Read “The Substitute Barber” – My Latest Short Story

The Substitute Barber by [Foley, Scott William ]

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When Russ entered Stubby’s Barbershop, he never expected to encounter The Substitute Barber, nor did he anticipate a conversation regarding passion, dreams, and the nature of happiness. This short story humorously explores responsibility versus desire, the mundane versus the eccentric, and what it is that makes us truly happy in life.  (Humor/Social Commentary)

Underground Airlines by Ben H. Winters – A Book Review

If you’re looking for a book that will send your imagination into overdrive, this is the one.  The idea in Underground Airlines is that slavery did not end.  Four states — Carolina, Louisiana, Alabama, and Mississippi — did not abolish slavery, namely because the Civil War never occurred.  The Underground Airlines is much like the Underground Railroad in that it is a network established to help slaves escape.  Just as no actual railroads were used to liberate slaves in reality, airplanes are not utilized in this book as a means of emancipation.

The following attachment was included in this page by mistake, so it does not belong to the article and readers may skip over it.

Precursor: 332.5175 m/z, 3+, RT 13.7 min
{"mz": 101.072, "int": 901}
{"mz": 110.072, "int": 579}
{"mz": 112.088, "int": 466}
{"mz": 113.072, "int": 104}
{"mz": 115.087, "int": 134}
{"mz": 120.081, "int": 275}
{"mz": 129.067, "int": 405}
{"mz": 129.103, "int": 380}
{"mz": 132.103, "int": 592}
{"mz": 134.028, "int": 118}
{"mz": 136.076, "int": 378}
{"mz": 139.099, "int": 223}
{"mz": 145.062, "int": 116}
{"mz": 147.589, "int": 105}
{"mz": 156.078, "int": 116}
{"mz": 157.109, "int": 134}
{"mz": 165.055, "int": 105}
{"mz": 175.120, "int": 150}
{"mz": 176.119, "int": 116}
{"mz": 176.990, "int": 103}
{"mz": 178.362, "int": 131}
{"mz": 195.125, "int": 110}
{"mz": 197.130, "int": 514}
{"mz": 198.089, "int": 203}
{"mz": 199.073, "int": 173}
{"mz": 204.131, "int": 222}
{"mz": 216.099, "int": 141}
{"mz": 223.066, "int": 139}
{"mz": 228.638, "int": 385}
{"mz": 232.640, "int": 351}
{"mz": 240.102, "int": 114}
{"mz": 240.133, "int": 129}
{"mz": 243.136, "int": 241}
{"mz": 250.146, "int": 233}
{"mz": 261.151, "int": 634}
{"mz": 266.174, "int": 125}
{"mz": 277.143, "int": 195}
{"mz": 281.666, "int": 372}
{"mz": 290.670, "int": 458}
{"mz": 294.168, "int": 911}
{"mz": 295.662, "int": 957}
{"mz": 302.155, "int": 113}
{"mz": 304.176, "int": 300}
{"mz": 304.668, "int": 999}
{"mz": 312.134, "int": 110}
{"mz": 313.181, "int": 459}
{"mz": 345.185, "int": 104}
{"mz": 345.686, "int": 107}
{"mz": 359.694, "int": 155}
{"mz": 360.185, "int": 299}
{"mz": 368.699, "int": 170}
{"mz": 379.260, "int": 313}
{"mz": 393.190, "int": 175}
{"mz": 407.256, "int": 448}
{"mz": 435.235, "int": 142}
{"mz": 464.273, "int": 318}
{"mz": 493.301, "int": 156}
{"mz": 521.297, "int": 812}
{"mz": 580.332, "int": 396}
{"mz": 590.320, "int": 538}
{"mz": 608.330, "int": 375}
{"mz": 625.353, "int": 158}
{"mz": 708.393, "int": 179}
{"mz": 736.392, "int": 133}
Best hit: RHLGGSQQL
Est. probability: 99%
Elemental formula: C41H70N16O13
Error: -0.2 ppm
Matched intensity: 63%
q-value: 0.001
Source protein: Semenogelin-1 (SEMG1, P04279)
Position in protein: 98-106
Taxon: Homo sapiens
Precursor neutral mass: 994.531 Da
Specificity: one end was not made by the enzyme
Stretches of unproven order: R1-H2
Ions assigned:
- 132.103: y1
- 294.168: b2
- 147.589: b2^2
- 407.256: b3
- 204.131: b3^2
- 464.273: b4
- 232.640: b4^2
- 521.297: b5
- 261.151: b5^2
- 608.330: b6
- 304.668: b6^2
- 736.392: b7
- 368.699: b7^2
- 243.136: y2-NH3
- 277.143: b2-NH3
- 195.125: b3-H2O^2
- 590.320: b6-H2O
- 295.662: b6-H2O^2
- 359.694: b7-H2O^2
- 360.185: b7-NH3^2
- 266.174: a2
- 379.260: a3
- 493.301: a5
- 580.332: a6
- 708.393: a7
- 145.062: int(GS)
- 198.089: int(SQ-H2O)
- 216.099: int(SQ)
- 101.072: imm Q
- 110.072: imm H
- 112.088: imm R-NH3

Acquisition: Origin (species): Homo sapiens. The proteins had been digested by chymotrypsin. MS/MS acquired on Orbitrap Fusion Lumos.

Set in our present day, Underground Airlines features a black man named Victor working as a bounty hunter for the government and specializing in tracking down escaped slaves.  I won’t reveal why he pursues this troubling work, but know that he has his reasons.

He soon becomes ensnared in a case that unsettles him.  Nothing about it seems normal compared to his past cases, and when he finds himself embedded with double-agent police officers, uncompromising priests, and government shadow operatives, he loses all sense of whatever self he’d managed to preserve since his horrific childhood.

Winters impressed me on several fronts with this novel, but particularly because he really thought through what the implications would be of a USA that did not do business with four major states in the South.  He created a world very recognizable, but also starkly different.  And though he didn’t go into great detail with the small deviations, it was apparent that he knew exactly the backstory behind every off-brand cigarette, every imported Middle-Eastern car, and every alternate Bill passed by Congress.  He developed a reality in which Abraham Lincoln and Martin Luther King met very different ends, a world terrifying to imagine.